Lucy Stein

What does the term ‘witch’ mean to you, personally?

The witch in me is the anxious, sensitive female. When I was a child, I was very open to the spirits surrounding me, but I was terrified. It took moving to west Cornwall in my thirties to self-actualise and make peace with this aspect of myself. For me, the witch and the artist
hold similar positions as both require a hard-earned merging of instinct and intellect.

How do female mythology and ritual underpin your work?

Painting is an everyday ritual for me. I offer libations of expensive pigments and oils and ask with my hands and brushes to heal the body-mind rift for just a few hours. Female power figures are useful as icons of what the female experience entails, as signifiers that offer hope and understanding when it is required. These could be a Roman votive figurine, of the sort in RAMM’s collection, or the images of Courtney Love I had on my teenage bedroom wall. Sometimes I’ll paint these figures directly, more often I’ll try to channel the power in less overt ways.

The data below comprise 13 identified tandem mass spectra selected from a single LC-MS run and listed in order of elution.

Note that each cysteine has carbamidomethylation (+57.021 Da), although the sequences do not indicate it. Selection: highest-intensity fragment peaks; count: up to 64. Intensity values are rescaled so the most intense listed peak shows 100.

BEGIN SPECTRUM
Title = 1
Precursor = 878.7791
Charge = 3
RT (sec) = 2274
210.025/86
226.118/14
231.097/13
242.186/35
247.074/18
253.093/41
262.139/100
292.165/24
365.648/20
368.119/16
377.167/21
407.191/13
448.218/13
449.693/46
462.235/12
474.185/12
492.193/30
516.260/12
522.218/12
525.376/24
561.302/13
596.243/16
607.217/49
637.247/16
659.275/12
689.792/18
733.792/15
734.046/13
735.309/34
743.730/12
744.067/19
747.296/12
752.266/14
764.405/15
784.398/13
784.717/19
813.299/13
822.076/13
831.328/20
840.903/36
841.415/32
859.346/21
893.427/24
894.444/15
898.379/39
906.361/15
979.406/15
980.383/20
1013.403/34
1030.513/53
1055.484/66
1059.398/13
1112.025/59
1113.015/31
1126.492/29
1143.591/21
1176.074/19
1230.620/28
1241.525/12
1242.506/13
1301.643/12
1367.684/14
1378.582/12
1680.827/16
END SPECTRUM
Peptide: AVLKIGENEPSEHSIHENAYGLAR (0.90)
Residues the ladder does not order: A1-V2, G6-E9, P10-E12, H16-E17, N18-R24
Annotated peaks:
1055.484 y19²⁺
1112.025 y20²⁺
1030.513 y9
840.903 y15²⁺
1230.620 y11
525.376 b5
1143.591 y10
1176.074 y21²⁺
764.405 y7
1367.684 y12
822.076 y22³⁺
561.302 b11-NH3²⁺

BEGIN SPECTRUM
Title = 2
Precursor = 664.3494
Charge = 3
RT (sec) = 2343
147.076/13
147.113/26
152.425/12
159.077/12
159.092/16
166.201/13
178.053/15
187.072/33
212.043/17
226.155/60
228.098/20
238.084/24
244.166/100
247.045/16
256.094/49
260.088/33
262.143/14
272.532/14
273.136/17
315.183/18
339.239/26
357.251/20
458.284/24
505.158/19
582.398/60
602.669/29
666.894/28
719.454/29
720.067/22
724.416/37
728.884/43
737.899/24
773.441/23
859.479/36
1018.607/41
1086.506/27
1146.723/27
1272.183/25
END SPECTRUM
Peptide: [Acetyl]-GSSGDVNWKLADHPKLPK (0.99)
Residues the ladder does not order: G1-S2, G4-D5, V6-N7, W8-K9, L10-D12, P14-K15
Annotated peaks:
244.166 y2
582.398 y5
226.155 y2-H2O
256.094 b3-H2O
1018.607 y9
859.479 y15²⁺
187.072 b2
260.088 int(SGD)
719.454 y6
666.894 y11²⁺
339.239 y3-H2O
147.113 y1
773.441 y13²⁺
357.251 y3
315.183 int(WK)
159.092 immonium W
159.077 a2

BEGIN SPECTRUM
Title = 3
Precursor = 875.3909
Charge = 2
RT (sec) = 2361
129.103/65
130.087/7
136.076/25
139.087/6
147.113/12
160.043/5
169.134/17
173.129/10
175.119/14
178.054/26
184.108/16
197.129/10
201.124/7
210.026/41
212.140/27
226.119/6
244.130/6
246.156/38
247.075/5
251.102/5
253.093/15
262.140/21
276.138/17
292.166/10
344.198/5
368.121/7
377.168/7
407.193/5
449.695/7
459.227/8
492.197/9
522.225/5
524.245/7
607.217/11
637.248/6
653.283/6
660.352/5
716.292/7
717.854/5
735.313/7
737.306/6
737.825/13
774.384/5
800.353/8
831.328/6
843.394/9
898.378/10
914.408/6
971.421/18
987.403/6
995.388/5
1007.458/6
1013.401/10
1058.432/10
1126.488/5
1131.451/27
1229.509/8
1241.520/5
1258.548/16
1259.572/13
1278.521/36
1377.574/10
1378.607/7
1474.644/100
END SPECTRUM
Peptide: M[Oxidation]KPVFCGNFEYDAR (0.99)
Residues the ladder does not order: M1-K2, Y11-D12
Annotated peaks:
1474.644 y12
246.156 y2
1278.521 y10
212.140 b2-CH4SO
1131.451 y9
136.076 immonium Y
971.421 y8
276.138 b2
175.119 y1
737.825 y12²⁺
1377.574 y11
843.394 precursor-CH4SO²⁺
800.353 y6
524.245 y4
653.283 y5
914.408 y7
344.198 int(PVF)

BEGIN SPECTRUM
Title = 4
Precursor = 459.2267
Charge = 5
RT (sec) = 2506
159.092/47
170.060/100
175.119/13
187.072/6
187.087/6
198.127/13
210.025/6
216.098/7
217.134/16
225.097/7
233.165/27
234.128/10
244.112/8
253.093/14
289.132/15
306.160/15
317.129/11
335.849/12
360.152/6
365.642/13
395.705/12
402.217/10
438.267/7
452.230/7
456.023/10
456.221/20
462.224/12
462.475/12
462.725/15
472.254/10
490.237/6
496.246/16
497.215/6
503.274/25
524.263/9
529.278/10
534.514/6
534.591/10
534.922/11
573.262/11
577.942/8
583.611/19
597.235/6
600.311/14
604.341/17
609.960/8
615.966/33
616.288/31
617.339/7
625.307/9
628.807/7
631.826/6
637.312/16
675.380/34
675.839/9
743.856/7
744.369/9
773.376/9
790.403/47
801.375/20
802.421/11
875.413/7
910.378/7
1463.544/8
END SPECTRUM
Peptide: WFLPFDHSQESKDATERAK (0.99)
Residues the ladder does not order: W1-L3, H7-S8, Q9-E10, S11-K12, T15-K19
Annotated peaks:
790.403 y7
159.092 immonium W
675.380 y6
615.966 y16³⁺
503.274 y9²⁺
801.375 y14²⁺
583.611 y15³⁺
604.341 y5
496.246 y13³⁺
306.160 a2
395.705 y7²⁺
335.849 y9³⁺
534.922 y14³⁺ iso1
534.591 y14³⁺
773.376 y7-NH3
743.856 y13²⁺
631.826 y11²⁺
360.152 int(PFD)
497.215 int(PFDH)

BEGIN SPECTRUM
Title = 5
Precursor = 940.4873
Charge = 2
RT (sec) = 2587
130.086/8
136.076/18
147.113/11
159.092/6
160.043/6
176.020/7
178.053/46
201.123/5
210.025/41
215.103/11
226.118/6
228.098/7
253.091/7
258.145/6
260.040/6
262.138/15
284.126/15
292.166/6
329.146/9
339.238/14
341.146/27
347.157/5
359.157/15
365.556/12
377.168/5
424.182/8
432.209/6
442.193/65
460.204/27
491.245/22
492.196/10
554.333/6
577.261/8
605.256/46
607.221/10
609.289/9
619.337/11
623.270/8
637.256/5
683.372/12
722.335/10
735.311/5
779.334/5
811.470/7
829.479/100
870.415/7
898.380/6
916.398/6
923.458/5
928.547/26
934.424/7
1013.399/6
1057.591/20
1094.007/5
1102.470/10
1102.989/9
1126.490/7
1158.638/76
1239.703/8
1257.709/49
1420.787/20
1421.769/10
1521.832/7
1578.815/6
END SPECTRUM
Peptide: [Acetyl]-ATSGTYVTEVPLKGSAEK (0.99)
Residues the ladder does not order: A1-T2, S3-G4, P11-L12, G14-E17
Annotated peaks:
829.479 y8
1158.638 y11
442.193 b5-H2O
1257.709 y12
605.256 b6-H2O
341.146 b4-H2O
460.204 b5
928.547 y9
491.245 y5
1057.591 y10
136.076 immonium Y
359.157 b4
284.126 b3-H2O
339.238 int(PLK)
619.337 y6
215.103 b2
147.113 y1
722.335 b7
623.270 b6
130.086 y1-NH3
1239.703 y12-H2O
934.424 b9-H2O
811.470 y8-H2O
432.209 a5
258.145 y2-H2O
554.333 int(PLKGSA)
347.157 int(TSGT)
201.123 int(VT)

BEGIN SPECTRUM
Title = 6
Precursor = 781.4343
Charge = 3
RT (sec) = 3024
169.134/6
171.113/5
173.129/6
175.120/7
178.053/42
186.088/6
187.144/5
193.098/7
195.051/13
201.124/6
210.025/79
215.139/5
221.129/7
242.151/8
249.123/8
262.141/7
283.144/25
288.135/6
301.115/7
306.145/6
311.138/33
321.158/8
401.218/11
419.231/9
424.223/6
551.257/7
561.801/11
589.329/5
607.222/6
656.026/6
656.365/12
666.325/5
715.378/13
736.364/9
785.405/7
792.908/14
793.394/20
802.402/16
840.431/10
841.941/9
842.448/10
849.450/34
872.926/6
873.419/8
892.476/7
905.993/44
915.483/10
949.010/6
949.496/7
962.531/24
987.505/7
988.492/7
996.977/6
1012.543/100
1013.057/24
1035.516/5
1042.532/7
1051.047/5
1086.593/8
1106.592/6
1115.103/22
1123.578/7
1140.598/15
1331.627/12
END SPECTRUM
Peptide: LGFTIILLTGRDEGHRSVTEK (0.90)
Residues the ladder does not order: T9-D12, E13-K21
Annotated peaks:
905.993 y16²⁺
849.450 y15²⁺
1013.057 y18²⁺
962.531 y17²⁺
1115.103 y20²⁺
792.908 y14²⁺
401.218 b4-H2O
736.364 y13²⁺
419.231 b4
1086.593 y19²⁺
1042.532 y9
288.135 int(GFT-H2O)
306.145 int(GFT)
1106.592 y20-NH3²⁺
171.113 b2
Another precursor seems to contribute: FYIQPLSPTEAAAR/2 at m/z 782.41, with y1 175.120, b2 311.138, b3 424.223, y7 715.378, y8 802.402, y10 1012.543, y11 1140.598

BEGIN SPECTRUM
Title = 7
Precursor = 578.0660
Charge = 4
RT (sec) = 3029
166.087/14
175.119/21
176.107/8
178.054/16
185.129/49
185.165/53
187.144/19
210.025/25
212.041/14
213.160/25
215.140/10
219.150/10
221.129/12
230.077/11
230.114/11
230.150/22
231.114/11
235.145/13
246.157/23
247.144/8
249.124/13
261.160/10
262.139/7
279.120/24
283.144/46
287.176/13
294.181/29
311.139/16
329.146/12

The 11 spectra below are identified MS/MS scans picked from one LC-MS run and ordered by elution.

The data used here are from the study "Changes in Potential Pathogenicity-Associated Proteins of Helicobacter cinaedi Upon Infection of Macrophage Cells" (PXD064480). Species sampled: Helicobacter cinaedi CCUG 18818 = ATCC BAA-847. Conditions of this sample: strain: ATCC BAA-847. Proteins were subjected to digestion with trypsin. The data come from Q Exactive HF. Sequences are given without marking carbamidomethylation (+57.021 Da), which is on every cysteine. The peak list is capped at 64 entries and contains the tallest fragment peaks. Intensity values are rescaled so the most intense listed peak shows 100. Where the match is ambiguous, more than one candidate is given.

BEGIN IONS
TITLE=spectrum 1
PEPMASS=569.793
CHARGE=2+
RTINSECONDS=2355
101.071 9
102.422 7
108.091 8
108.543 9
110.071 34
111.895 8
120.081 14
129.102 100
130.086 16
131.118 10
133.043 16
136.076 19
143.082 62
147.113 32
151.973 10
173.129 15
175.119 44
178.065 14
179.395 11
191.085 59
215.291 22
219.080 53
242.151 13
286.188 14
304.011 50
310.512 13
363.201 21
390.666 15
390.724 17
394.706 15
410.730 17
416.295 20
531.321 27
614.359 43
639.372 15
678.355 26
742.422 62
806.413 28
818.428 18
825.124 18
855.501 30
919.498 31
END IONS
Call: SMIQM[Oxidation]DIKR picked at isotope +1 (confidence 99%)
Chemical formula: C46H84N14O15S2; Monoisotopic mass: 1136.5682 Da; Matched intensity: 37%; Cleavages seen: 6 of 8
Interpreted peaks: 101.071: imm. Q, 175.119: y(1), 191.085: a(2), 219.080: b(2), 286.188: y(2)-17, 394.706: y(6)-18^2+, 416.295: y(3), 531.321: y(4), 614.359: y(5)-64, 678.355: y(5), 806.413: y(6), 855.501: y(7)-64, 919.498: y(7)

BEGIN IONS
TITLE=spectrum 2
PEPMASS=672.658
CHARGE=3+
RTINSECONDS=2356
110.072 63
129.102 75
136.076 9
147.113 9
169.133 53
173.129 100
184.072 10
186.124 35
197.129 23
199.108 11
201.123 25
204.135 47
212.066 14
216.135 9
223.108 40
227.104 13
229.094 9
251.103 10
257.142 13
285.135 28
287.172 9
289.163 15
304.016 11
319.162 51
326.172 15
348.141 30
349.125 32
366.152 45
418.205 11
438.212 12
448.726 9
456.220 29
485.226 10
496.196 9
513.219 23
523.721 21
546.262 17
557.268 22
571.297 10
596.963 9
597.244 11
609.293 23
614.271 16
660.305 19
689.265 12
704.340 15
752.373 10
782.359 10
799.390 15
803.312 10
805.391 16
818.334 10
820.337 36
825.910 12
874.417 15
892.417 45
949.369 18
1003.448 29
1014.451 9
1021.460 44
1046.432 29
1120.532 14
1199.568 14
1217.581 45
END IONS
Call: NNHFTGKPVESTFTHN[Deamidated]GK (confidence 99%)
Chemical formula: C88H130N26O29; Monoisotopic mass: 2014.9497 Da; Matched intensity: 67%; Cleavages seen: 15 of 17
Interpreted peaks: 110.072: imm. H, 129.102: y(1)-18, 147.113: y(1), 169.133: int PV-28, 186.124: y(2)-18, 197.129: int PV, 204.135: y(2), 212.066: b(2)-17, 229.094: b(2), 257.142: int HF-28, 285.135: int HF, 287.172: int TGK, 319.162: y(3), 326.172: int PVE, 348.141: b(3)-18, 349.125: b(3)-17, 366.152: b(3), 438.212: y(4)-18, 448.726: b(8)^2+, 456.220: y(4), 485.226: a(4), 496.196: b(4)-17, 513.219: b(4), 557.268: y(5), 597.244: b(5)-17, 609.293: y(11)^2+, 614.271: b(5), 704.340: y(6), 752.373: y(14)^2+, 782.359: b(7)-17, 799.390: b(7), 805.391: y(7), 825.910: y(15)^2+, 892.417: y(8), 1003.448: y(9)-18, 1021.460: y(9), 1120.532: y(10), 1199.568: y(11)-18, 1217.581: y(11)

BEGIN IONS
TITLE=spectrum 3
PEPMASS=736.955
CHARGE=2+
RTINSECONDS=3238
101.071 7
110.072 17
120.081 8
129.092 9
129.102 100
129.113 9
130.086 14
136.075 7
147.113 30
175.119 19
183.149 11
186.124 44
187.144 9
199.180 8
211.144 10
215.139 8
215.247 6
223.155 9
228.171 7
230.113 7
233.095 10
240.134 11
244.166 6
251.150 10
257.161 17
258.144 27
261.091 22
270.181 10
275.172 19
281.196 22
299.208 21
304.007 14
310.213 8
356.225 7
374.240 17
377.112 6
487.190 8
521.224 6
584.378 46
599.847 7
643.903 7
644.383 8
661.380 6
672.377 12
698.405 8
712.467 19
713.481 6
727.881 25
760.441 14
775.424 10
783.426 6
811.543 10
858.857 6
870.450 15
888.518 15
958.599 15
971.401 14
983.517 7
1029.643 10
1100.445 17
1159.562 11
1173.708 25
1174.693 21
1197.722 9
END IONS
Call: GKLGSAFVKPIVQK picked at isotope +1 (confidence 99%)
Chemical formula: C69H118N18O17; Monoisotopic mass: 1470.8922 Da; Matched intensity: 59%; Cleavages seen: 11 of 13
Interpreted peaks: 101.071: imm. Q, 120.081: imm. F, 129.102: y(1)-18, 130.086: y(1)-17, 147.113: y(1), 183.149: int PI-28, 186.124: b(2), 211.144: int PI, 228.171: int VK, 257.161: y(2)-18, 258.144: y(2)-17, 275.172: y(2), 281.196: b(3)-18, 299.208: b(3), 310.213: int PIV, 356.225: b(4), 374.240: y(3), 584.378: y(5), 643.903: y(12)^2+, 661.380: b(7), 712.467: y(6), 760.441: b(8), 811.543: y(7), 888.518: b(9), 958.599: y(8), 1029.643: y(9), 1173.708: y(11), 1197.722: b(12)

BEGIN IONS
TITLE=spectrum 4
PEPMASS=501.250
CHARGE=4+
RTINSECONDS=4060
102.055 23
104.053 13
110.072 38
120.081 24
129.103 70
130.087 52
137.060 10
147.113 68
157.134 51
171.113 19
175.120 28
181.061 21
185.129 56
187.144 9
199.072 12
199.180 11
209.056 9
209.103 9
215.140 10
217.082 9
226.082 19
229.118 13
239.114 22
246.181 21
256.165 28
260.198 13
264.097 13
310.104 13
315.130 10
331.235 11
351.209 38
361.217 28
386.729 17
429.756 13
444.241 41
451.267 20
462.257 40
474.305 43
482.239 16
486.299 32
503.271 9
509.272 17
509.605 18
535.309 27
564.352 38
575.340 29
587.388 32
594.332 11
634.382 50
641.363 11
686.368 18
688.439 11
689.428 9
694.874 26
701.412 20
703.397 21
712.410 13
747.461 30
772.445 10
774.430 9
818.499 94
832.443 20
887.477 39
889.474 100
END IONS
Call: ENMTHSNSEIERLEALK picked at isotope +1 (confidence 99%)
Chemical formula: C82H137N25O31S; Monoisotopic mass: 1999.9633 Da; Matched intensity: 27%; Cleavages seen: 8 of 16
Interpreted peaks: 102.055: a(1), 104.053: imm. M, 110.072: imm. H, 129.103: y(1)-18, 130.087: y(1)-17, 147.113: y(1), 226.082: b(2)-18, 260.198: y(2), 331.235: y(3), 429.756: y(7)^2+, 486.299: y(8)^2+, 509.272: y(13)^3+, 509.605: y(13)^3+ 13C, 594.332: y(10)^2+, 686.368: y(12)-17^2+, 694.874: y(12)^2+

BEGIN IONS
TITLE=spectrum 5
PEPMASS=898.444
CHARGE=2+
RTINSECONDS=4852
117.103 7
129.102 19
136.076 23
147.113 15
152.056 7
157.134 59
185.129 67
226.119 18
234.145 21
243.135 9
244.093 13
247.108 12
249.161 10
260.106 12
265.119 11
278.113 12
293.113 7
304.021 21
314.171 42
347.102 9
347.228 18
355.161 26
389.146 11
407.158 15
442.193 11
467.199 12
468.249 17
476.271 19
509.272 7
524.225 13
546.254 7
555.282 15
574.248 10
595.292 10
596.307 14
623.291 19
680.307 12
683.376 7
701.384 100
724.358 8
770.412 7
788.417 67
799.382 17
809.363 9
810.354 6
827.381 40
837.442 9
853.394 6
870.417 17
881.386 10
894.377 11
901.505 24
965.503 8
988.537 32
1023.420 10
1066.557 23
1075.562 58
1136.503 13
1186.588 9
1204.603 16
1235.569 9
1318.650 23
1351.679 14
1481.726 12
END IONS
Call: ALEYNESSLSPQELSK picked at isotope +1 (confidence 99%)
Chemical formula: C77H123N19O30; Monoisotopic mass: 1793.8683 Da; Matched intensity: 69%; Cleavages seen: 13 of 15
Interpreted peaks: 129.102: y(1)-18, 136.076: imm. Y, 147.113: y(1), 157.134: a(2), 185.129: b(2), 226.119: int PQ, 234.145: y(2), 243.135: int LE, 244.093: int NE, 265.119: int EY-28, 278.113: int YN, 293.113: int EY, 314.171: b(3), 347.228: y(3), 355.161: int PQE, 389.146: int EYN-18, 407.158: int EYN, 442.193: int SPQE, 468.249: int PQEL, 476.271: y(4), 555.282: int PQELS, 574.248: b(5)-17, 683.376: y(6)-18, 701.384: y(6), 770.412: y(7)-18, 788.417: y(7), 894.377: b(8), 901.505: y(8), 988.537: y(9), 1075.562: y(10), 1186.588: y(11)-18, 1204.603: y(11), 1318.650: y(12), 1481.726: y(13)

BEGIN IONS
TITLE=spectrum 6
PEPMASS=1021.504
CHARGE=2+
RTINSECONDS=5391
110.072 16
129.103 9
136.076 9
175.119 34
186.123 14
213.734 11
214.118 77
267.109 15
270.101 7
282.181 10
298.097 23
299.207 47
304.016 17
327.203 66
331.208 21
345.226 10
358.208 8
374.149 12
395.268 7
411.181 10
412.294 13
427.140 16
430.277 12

What are you making for this exhibition?

With the assistance of artist Ben Sanderson, I’ve made a set of library steps. I wanted them to reflect the many spirals in RAMM’s collection, which bring to mind the female reproductive system, and to
describe a reaching up or striving that is almost zealous in feel. A striving for the immortal. Above the steps there will be some paintings on linen using images of works in the collection.

Which works in RAMM’s collection did you take inspiration from?

I have a passion for the golden age of children’s illustration, as exemplified by Walter Crane and Kate Greenaway, so both of their works from the collection will be included in my installation. Among other things, I’ve also chosen nine Dartmoor snails, some hedgerow-patterned Devonshire lace, a barn owl and a glass Roman bracelet.

‘Earth Spells: Witches of the Anthropocene’, Royal Albert Memorial Museum and Art Gallery, Exeter, 11 February to 7 May. 50% off paid exhibitions and 10% off in shop and café with National Art Pass.

About the author
Anna McNay
IndividualTiana Clarke Please note this is an example card and not a reflection of the final product